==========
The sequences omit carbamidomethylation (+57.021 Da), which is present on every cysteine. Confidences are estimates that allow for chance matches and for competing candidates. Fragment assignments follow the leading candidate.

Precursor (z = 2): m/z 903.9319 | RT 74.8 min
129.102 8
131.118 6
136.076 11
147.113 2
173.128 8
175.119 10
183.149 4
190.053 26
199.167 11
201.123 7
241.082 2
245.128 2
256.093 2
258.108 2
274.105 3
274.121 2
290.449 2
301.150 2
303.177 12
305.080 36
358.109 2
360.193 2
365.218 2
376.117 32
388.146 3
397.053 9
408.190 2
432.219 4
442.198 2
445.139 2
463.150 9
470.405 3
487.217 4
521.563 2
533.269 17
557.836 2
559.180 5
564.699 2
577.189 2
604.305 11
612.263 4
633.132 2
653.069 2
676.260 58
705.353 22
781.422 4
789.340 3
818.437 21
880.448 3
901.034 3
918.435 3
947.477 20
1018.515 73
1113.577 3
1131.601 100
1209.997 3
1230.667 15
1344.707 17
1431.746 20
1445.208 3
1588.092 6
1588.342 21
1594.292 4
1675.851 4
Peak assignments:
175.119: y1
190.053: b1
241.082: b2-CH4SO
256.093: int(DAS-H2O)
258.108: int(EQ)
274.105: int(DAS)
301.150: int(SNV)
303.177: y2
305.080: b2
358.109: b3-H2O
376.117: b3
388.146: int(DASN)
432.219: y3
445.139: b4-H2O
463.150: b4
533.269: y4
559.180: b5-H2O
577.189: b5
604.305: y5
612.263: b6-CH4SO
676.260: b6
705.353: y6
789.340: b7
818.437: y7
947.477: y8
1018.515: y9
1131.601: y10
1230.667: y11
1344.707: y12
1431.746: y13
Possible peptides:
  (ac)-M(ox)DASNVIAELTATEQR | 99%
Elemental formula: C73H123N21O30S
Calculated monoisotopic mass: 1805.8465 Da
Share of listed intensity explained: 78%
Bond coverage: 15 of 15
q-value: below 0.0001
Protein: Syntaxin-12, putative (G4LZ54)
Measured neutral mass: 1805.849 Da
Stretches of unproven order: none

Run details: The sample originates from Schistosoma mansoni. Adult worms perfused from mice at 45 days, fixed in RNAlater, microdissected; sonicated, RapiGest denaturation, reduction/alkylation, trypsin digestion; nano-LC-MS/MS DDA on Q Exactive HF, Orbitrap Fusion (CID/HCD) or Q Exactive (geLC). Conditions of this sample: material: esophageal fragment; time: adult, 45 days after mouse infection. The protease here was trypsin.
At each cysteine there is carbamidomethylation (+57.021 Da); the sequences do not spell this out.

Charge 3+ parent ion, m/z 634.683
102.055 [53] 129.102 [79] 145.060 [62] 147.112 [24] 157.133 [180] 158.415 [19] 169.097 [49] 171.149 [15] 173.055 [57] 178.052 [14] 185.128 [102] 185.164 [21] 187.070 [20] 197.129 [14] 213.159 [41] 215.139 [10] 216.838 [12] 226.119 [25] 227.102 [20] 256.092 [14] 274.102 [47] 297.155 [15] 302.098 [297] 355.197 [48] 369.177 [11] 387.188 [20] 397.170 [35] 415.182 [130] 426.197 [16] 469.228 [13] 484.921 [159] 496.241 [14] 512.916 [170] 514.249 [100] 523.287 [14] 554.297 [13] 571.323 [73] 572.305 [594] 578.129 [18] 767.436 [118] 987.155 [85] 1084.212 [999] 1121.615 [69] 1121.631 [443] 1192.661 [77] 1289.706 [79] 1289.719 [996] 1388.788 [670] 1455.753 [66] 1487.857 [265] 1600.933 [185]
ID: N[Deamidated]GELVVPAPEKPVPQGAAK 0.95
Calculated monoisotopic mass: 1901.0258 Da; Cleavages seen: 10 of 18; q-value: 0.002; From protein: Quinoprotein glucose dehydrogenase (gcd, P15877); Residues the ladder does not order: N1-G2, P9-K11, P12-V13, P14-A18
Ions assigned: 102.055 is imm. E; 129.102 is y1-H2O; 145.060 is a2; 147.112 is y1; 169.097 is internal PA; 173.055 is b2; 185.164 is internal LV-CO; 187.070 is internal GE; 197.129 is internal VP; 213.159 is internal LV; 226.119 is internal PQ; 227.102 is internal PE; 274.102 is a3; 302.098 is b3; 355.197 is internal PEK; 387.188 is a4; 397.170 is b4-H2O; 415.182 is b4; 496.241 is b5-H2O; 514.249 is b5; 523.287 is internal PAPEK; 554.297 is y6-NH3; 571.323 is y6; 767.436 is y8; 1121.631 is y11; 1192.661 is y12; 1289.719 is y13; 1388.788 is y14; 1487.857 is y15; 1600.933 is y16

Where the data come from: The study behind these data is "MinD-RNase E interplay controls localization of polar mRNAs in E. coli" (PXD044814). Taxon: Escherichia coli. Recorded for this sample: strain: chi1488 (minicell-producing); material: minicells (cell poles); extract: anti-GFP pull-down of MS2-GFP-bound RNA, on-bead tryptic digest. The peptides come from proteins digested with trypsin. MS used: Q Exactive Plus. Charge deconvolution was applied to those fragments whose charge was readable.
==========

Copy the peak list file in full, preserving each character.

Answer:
The sequences omit carbamidomethylation (+57.021 Da), which is present on every cysteine. Confidences are estimates that allow for chance matches and for competing candidates. Fragment assignments follow the leading candidate.

Precursor (z = 2): m/z 903.9319 | RT 74.8 min
129.102 8
131.118 6
136.076 11
147.113 2
173.128 8
175.119 10
183.149 4
190.053 26
199.167 11
201.123 7
241.082 2
245.128 2
256.093 2
258.108 2
274.105 3
274.121 2
290.449 2
301.150 2
303.177 12
305.080 36
358.109 2
360.193 2
365.218 2
376.117 32
388.146 3
397.053 9
408.190 2
432.219 4
442.198 2
445.139 2
463.150 9
470.405 3
487.217 4
521.563 2
533.269 17
557.836 2
559.180 5
564.699 2
577.189 2
604.305 11
612.263 4
633.132 2
653.069 2
676.260 58
705.353 22
781.422 4
789.340 3
818.437 21
880.448 3
901.034 3
918.435 3
947.477 20
1018.515 73
1113.577 3
1131.601 100
1209.997 3
1230.667 15
1344.707 17
1431.746 20
1445.208 3
1588.092 6
1588.342 21
1594.292 4
1675.851 4
Peak assignments:
175.119: y1
190.053: b1
241.082: b2-CH4SO
256.093: int(DAS-H2O)
258.108: int(EQ)
274.105: int(DAS)
301.150: int(SNV)
303.177: y2
305.080: b2
358.109: b3-H2O
376.117: b3
388.146: int(DASN)
432.219: y3
445.139: b4-H2O
463.150: b4
533.269: y4
559.180: b5-H2O
577.189: b5
604.305: y5
612.263: b6-CH4SO
676.260: b6
705.353: y6
789.340: b7
818.437: y7
947.477: y8
1018.515: y9
1131.601: y10
1230.667: y11
1344.707: y12
1431.746: y13
Possible peptides:
  (ac)-M(ox)DASNVIAELTATEQR | 99%
Elemental formula: C73H123N21O30S
Calculated monoisotopic mass: 1805.8465 Da
Share of listed intensity explained: 78%
Bond coverage: 15 of 15
q-value: below 0.0001
Protein: Syntaxin-12, putative (G4LZ54)
Measured neutral mass: 1805.849 Da
Stretches of unproven order: none

Run details: The sample originates from Schistosoma mansoni. Adult worms perfused from mice at 45 days, fixed in RNAlater, microdissected; sonicated, RapiGest denaturation, reduction/alkylation, trypsin digestion; nano-LC-MS/MS DDA on Q Exactive HF, Orbitrap Fusion (CID/HCD) or Q Exactive (geLC). Conditions of this sample: material: esophageal fragment; time: adult, 45 days after mouse infection. The protease here was trypsin.
At each cysteine there is carbamidomethylation (+57.021 Da); the sequences do not spell this out.

Charge 3+ parent ion, m/z 634.683
102.055 [53] 129.102 [79] 145.060 [62] 147.112 [24] 157.133 [180] 158.415 [19] 169.097 [49] 171.149 [15] 173.055 [57] 178.052 [14] 185.128 [102] 185.164 [21] 187.070 [20] 197.129 [14] 213.159 [41] 215.139 [10] 216.838 [12] 226.119 [25] 227.102 [20] 256.092 [14] 274.102 [47] 297.155 [15] 302.098 [297] 355.197 [48] 369.177 [11] 387.188 [20] 397.170 [35] 415.182 [130] 426.197 [16] 469.228 [13] 484.921 [159] 496.241 [14] 512.916 [170] 514.249 [100] 523.287 [14] 554.297 [13] 571.323 [73] 572.305 [594] 578.129 [18] 767.436 [118] 987.155 [85] 1084.212 [999] 1121.615 [69] 1121.631 [443] 1192.661 [77] 1289.706 [79] 1289.719 [996] 1388.788 [670] 1455.753 [66] 1487.857 [265] 1600.933 [185]
ID: N[Deamidated]GELVVPAPEKPVPQGAAK 0.95
Calculated monoisotopic mass: 1901.0258 Da; Cleavages seen: 10 of 18; q-value: 0.002; From protein: Quinoprotein glucose dehydrogenase (gcd, P15877); Residues the ladder does not order: N1-G2, P9-K11, P12-V13, P14-A18
Ions assigned: 102.055 is imm. E; 129.102 is y1-H2O; 145.060 is a2; 147.112 is y1; 169.097 is internal PA; 173.055 is b2; 185.164 is internal LV-CO; 187.070 is internal GE; 197.129 is internal VP; 213.159 is internal LV; 226.119 is internal PQ; 227.102 is internal PE; 274.102 is a3; 302.098 is b3; 355.197 is internal PEK; 387.188 is a4; 397.170 is b4-H2O; 415.182 is b4; 496.241 is b5-H2O; 514.249 is b5; 523.287 is internal PAPEK; 554.297 is y6-NH3; 571.323 is y6; 767.436 is y8; 1121.631 is y11; 1192.661 is y12; 1289.719 is y13; 1388.788 is y14; 1487.857 is y15; 1600.933 is y16

Where the data come from: The study behind these data is "MinD-RNase E interplay controls localization of polar mRNAs in E. coli" (PXD044814). Taxon: Escherichia coli. Recorded for this sample: strain: chi1488 (minicell-producing); material: minicells (cell poles); extract: anti-GFP pull-down of MS2-GFP-bound RNA, on-bead tryptic digest. The peptides come from proteins digested with trypsin. MS used: Q Exactive Plus. Charge deconvolution was applied to those fragments whose charge was readable.